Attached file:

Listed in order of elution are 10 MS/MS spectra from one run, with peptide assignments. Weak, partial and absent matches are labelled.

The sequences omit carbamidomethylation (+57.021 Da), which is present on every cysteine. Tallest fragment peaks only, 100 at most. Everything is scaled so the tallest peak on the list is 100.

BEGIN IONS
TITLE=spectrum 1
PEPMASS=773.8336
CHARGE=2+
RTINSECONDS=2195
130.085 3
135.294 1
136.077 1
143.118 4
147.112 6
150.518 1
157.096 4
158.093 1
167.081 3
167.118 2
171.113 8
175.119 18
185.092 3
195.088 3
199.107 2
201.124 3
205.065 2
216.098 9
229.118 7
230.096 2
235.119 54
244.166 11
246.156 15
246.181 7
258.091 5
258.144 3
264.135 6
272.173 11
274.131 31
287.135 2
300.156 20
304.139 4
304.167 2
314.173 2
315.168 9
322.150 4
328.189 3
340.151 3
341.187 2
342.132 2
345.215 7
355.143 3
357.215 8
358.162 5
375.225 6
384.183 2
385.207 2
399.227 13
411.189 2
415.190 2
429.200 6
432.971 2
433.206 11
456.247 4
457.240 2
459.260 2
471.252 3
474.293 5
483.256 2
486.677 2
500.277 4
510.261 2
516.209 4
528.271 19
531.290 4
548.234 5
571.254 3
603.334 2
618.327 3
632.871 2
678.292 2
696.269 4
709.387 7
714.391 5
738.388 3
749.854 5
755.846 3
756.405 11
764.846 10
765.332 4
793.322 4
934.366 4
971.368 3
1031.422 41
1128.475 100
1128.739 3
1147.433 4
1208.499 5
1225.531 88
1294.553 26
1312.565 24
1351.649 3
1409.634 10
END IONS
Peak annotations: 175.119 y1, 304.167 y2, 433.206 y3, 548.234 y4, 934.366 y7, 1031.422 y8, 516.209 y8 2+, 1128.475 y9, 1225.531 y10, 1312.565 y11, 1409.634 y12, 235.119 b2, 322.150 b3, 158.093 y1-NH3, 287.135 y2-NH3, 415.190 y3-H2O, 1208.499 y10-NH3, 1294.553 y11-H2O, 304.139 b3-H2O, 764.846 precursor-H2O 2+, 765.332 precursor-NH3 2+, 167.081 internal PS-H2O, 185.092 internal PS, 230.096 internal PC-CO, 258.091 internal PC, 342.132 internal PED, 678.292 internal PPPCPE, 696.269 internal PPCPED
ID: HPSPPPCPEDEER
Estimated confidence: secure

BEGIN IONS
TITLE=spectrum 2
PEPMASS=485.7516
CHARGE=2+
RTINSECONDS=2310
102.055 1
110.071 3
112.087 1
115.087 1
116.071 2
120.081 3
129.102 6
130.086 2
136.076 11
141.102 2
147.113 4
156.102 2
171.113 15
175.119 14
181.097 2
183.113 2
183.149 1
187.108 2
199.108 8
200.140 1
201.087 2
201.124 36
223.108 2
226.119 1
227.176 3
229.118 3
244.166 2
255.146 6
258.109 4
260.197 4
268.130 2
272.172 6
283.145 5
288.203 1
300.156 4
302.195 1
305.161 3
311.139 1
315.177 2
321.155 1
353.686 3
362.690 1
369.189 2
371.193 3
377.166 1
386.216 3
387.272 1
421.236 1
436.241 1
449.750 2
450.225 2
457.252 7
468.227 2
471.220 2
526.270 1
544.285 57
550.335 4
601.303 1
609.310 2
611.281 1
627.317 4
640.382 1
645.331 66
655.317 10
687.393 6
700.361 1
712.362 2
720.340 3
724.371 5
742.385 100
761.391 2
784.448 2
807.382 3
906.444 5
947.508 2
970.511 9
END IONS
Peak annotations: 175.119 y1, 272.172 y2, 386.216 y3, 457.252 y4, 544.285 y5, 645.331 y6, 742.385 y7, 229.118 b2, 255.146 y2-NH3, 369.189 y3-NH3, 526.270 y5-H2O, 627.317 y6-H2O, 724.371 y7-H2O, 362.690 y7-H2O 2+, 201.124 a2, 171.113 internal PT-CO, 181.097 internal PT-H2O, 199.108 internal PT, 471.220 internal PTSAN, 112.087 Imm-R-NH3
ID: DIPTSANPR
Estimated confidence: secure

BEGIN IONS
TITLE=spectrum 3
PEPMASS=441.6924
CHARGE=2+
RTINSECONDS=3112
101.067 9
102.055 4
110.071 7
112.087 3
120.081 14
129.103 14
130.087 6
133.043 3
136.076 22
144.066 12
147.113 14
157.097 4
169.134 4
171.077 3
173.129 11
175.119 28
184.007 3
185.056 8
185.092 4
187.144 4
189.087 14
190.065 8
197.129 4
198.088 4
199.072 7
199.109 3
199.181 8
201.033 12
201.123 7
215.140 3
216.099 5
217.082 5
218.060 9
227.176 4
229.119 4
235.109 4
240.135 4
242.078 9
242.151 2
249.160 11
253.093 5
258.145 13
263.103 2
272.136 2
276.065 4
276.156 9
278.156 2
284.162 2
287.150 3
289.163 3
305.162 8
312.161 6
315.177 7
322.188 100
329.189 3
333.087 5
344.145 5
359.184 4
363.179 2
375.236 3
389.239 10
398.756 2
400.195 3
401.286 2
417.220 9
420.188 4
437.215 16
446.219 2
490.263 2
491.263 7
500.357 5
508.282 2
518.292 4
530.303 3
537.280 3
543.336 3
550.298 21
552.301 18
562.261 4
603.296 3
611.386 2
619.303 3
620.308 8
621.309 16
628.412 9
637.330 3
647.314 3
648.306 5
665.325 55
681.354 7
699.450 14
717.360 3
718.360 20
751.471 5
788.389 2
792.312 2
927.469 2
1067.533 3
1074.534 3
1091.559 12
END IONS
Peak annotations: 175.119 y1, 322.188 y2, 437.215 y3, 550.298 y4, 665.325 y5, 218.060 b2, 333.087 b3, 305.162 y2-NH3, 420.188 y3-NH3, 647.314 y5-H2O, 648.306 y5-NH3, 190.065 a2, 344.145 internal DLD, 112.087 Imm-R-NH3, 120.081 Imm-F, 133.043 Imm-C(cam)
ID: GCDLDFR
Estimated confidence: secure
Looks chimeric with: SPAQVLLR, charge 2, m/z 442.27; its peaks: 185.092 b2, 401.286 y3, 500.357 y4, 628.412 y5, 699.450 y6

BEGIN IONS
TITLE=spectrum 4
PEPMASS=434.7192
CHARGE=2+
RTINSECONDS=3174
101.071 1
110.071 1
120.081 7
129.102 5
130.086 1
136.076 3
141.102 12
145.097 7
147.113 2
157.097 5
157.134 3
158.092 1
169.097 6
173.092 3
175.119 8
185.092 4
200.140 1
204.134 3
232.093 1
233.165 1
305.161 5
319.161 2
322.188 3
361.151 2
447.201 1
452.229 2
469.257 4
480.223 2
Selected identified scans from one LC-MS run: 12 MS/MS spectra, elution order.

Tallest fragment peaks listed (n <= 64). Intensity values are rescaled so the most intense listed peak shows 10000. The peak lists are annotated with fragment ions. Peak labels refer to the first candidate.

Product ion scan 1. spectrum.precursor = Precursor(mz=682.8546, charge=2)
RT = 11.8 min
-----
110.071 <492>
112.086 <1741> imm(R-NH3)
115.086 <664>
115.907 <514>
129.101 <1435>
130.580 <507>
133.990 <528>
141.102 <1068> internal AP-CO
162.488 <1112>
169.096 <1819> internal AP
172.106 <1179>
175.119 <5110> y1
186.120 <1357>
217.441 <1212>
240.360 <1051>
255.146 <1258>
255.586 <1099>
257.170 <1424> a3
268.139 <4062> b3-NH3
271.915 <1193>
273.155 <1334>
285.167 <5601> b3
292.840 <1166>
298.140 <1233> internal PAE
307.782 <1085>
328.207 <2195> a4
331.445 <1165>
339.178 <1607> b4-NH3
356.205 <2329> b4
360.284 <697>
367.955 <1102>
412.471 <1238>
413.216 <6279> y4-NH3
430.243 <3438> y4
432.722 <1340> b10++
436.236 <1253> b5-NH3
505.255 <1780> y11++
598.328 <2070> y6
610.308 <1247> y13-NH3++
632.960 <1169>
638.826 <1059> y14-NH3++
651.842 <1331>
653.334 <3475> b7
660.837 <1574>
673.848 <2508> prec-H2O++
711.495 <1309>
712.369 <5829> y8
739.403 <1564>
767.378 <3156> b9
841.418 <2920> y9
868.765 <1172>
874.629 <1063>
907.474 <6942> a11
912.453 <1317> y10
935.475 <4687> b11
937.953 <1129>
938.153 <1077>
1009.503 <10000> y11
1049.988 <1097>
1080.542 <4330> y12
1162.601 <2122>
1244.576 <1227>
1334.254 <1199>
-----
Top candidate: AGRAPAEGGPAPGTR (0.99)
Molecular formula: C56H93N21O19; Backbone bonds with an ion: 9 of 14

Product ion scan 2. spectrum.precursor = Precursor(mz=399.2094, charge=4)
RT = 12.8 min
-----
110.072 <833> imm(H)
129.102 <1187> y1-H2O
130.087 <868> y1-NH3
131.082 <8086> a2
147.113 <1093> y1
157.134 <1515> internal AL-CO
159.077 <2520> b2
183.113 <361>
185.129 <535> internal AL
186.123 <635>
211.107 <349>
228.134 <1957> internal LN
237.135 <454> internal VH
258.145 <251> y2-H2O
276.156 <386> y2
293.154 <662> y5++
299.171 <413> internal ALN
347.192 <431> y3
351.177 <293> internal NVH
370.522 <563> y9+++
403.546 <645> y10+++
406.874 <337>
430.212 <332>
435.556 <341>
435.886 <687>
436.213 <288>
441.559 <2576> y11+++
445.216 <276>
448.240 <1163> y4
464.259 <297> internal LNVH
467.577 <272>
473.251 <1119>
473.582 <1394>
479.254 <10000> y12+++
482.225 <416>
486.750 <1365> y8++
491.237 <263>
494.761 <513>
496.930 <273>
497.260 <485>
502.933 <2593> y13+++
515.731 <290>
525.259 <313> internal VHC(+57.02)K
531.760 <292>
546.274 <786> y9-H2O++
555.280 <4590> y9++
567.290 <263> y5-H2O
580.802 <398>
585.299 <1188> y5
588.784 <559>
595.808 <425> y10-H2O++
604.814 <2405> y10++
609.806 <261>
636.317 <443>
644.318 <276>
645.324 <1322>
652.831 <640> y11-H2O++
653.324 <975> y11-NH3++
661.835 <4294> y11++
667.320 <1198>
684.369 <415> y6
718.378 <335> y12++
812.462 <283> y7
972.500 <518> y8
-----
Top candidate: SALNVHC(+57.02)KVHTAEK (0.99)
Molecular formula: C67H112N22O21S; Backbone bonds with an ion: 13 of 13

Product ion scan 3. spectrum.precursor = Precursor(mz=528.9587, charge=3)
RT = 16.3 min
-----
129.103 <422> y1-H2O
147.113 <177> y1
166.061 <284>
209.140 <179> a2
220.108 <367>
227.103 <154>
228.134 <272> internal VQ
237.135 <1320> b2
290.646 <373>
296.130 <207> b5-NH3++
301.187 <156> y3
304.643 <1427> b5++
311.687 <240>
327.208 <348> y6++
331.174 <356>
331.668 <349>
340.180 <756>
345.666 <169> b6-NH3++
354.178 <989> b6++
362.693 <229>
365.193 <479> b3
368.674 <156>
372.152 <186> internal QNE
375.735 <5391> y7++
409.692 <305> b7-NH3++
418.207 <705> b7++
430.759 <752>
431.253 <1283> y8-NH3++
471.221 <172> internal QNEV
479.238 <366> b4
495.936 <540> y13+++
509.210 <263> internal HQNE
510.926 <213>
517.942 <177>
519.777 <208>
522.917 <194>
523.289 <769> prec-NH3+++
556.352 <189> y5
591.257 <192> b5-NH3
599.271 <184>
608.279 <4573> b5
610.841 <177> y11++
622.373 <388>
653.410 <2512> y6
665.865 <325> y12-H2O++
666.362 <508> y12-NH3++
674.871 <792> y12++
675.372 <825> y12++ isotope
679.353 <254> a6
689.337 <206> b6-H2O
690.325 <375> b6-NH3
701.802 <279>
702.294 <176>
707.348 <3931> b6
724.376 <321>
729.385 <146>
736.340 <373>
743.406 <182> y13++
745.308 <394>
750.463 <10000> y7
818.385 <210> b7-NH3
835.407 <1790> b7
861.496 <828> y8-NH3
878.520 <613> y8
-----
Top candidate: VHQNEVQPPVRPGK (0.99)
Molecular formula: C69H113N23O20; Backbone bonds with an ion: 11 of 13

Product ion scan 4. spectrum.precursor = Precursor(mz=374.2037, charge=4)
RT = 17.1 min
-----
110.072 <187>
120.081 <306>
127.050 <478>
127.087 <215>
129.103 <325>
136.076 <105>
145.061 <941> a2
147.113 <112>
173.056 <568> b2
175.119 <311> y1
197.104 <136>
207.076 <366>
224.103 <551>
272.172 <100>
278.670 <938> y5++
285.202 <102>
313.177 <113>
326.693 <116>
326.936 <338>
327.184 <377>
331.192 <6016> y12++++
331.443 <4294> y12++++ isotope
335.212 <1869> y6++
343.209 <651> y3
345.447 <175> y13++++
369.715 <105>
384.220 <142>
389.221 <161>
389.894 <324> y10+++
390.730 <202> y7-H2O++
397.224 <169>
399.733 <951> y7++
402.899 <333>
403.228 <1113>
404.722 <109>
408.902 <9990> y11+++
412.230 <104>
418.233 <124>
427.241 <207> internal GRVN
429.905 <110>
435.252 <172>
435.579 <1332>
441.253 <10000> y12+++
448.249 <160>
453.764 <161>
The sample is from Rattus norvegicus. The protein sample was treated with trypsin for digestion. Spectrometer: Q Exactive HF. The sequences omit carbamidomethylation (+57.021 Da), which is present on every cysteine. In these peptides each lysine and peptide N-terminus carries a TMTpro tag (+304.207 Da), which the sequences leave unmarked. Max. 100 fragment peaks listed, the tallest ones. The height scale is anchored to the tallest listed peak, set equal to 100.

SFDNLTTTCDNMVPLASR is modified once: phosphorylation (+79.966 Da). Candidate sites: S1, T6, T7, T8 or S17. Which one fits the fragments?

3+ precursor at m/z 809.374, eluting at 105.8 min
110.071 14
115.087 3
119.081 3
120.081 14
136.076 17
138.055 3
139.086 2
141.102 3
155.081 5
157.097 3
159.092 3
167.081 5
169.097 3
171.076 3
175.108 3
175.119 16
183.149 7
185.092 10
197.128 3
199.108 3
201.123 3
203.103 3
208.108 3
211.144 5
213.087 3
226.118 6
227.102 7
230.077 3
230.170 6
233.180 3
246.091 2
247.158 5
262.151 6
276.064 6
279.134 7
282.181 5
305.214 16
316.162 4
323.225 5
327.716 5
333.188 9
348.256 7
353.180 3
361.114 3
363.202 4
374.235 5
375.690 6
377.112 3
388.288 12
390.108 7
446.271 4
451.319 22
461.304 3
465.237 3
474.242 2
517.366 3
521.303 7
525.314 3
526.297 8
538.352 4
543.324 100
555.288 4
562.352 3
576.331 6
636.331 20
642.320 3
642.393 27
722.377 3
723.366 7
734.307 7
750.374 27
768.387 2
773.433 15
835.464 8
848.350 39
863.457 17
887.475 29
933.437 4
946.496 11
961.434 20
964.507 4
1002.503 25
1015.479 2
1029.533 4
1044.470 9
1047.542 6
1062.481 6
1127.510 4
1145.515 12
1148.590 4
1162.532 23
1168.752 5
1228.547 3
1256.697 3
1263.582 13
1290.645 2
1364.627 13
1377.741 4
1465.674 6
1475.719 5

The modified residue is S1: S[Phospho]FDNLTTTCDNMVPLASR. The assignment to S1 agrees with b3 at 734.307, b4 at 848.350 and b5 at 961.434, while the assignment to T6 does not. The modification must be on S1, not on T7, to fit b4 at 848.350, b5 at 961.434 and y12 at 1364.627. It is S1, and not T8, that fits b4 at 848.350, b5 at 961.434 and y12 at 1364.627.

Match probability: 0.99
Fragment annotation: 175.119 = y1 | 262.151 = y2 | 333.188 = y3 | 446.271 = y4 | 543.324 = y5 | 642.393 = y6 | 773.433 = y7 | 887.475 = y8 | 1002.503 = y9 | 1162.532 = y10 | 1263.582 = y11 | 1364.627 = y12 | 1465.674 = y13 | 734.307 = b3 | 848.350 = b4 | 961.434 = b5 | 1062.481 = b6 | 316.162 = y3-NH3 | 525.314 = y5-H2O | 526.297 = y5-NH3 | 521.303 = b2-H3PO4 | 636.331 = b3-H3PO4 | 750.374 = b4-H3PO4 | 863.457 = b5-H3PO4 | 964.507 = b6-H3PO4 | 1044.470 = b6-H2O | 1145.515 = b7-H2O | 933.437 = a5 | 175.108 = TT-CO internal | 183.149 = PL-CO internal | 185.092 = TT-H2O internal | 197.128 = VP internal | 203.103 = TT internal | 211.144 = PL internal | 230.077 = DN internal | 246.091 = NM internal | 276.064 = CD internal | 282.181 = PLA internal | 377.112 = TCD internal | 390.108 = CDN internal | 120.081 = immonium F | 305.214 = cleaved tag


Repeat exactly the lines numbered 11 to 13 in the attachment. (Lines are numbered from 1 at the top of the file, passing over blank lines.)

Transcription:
143.118 4
147.112 6
150.518 1